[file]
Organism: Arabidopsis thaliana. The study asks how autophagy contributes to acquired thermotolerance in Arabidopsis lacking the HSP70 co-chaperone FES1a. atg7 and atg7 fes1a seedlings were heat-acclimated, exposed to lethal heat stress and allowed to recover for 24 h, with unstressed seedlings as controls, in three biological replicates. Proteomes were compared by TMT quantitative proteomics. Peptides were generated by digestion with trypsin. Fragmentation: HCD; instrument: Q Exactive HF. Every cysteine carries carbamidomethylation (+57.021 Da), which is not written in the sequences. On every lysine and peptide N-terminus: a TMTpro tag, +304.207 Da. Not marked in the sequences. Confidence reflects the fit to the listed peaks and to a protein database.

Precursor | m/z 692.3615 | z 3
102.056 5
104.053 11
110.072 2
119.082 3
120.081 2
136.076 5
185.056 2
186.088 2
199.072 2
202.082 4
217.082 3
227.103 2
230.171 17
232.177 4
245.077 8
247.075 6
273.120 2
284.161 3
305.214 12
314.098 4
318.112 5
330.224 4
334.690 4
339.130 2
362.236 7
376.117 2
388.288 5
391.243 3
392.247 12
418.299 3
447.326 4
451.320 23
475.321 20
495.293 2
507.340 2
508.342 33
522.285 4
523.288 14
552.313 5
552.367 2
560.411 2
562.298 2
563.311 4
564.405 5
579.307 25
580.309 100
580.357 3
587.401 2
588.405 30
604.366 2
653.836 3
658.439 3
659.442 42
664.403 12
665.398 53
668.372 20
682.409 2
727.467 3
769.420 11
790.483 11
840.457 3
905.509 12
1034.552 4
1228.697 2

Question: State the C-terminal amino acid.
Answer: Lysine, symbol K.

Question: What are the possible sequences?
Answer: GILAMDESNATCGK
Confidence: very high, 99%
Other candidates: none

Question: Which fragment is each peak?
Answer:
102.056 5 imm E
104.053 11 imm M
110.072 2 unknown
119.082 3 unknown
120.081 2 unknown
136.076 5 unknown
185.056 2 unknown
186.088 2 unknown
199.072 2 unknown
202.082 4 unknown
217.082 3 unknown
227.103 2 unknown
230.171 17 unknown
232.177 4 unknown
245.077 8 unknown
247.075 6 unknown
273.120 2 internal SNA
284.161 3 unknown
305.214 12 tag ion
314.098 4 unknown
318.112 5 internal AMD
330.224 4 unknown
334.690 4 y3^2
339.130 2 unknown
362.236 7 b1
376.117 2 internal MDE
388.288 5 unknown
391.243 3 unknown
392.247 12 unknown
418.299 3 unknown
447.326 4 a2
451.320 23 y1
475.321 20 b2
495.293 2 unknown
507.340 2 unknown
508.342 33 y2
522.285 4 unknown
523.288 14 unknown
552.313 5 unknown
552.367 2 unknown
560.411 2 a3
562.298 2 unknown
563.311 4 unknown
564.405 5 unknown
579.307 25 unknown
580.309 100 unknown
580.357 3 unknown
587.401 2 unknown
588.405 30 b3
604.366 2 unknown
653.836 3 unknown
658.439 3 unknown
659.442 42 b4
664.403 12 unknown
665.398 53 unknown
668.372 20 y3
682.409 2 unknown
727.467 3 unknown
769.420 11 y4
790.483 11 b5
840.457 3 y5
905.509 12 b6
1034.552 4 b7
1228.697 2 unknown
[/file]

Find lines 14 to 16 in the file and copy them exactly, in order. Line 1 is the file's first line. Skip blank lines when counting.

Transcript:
227.103 2
230.171 17
232.177 4